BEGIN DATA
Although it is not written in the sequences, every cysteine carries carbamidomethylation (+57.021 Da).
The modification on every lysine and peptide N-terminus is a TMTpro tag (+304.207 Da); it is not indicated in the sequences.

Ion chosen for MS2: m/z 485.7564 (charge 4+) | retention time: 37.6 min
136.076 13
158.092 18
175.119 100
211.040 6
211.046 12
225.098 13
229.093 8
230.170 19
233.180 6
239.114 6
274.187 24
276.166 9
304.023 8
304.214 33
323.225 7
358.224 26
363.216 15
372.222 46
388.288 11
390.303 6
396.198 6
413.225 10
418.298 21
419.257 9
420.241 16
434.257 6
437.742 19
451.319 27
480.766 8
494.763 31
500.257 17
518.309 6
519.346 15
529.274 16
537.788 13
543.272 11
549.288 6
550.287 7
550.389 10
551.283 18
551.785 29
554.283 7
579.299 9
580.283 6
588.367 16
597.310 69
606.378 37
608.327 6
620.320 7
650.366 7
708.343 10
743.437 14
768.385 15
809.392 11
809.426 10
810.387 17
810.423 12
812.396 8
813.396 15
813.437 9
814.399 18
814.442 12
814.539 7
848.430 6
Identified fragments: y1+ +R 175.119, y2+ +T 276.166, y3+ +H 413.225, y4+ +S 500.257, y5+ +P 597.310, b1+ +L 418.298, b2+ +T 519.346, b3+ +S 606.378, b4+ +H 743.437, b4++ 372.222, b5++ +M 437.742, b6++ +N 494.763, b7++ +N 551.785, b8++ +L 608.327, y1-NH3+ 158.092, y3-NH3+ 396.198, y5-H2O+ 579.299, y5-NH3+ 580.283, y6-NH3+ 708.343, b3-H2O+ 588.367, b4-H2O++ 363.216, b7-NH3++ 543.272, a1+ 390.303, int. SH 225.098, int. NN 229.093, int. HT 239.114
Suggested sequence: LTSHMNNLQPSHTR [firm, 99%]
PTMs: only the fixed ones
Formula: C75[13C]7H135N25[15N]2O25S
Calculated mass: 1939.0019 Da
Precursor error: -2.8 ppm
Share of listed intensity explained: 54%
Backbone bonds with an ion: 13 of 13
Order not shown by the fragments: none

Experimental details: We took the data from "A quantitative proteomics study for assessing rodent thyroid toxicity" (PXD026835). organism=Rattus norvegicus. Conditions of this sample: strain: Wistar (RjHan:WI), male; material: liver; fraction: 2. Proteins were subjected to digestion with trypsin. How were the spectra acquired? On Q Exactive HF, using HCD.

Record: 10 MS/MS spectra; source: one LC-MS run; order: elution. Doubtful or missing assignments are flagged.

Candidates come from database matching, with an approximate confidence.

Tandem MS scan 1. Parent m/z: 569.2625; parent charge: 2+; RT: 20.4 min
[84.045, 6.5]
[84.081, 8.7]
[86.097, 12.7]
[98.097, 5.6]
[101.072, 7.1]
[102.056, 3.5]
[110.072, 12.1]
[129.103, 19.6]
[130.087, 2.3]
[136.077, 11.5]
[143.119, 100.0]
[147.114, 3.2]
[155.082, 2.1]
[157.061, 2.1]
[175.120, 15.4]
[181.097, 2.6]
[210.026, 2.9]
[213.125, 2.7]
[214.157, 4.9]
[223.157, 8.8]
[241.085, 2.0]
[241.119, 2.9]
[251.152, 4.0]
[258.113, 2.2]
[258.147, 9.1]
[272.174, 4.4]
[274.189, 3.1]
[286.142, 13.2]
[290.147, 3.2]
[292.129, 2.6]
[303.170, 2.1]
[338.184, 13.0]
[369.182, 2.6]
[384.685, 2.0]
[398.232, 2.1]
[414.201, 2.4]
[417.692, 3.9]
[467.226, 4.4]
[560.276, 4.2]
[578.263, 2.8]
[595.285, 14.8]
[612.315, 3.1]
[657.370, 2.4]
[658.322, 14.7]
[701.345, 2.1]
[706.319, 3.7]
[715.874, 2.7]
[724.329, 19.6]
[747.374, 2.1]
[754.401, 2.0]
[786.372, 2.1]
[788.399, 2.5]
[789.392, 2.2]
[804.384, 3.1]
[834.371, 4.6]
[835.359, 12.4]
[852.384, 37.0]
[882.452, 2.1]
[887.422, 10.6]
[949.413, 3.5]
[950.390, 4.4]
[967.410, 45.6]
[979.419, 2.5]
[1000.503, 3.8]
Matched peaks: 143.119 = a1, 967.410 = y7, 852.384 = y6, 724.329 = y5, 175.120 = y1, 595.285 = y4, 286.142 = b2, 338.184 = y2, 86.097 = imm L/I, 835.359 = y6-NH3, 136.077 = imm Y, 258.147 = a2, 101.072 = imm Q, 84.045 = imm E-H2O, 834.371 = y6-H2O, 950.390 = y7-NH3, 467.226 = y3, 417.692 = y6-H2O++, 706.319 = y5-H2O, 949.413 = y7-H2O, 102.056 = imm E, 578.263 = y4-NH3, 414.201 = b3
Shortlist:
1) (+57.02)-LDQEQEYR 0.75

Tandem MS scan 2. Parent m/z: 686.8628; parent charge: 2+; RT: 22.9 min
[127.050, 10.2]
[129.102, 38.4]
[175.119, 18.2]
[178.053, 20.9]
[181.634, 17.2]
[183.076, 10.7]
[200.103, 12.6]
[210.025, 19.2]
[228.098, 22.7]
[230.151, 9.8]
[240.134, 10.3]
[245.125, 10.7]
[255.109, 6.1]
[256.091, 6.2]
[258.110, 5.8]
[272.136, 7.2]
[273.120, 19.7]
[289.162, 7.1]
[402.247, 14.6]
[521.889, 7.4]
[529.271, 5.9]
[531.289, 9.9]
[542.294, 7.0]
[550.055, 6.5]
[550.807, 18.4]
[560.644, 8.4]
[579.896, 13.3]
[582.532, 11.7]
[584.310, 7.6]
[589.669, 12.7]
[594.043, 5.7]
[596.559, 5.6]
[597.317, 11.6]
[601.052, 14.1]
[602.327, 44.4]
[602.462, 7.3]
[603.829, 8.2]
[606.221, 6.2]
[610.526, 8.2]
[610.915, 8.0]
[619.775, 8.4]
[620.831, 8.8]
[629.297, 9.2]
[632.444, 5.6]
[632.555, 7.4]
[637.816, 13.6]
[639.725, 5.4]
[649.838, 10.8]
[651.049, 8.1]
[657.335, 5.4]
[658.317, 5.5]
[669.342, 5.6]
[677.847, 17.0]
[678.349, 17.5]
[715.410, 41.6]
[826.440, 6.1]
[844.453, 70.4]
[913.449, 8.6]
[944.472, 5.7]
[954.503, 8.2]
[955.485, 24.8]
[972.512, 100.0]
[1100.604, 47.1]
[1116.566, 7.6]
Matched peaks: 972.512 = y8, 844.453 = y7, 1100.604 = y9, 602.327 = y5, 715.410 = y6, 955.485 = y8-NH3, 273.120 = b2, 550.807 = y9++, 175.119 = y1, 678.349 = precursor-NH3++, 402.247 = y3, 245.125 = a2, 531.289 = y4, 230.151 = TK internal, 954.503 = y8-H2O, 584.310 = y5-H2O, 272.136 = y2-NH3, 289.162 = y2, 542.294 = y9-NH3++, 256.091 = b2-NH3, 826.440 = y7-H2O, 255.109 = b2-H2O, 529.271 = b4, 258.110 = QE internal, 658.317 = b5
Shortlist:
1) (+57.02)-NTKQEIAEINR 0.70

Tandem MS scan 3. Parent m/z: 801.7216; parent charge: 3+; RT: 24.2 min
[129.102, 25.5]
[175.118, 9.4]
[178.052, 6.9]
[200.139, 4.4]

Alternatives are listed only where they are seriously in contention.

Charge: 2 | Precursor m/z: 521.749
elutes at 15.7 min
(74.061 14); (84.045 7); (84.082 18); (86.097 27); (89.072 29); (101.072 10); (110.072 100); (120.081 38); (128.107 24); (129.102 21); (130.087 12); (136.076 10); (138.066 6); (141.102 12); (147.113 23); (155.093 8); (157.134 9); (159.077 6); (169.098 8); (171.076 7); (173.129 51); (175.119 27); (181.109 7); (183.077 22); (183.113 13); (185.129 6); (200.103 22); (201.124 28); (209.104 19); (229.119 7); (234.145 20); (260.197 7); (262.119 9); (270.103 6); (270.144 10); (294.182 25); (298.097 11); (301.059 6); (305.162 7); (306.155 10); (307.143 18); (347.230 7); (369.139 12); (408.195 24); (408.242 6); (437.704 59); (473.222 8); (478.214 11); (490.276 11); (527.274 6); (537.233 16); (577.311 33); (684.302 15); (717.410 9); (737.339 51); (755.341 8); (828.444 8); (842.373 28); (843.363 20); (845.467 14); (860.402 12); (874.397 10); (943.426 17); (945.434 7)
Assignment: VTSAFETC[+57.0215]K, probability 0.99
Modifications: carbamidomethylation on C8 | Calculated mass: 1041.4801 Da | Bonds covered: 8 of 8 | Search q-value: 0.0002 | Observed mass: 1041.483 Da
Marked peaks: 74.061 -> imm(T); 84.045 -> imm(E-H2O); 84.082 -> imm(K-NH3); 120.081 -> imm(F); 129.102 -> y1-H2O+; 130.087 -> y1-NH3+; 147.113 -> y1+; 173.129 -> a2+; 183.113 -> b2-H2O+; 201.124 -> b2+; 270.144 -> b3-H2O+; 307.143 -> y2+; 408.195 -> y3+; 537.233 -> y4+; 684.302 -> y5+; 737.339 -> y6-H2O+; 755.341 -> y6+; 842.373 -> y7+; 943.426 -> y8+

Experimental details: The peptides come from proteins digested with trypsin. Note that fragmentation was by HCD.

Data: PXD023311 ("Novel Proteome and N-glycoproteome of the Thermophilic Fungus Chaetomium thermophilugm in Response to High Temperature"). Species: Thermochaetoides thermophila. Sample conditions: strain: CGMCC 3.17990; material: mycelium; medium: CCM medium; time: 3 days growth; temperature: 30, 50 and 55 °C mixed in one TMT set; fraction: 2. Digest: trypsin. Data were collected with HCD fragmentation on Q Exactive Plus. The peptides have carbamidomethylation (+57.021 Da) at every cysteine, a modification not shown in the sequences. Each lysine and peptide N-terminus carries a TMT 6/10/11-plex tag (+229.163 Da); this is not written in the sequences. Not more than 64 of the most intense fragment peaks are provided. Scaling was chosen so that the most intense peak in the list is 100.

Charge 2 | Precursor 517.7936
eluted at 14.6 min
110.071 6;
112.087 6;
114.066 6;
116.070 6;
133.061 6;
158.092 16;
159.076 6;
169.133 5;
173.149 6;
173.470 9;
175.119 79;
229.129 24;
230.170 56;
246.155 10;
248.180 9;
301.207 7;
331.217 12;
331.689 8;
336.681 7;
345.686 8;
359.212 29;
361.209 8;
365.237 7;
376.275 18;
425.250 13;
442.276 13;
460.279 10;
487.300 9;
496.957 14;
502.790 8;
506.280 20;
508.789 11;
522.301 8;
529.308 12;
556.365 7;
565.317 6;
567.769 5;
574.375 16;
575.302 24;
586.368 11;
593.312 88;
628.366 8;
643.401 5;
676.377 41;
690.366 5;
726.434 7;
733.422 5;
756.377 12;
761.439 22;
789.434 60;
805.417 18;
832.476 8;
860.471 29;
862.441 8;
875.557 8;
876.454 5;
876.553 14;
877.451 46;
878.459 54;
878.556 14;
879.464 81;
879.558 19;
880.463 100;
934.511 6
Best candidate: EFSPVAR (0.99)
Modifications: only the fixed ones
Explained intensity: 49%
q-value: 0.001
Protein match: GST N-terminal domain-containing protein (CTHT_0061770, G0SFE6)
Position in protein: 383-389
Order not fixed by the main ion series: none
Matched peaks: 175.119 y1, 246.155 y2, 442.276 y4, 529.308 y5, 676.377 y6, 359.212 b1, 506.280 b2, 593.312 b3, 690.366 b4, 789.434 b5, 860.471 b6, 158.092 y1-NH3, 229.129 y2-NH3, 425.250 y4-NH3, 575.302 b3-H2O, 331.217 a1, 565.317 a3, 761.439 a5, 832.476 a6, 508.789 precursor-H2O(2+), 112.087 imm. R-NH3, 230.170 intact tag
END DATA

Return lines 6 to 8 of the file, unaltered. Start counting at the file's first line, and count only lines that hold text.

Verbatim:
175.119 100
211.040 6
211.046 12